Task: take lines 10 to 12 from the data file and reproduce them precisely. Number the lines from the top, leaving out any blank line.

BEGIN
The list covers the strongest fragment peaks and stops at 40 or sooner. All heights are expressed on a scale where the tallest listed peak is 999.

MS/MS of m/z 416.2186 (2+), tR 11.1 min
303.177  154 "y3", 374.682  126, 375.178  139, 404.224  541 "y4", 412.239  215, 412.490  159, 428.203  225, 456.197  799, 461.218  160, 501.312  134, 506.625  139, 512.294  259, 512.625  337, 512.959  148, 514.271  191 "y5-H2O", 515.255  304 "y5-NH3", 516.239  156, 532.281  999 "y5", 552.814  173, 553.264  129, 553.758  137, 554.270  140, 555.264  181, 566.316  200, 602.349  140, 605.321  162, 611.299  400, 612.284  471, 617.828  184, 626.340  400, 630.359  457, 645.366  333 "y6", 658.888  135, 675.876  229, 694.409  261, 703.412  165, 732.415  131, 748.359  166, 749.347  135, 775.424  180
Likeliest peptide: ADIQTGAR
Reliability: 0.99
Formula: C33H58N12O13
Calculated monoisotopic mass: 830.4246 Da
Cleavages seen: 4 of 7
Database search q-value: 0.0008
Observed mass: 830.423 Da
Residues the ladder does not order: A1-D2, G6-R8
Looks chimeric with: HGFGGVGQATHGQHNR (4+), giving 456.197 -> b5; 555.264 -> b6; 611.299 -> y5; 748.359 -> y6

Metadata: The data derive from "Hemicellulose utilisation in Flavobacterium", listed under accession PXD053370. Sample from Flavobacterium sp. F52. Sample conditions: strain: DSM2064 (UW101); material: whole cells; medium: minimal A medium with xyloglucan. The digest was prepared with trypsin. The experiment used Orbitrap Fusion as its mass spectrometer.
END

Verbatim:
Observed mass: 830.423 Da
Residues the ladder does not order: A1-D2, G6-R8
Looks chimeric with: HGFGGVGQATHGQHNR (4+), giving 456.197 -> b5; 555.264 -> b6; 611.299 -> y5; 748.359 -> y6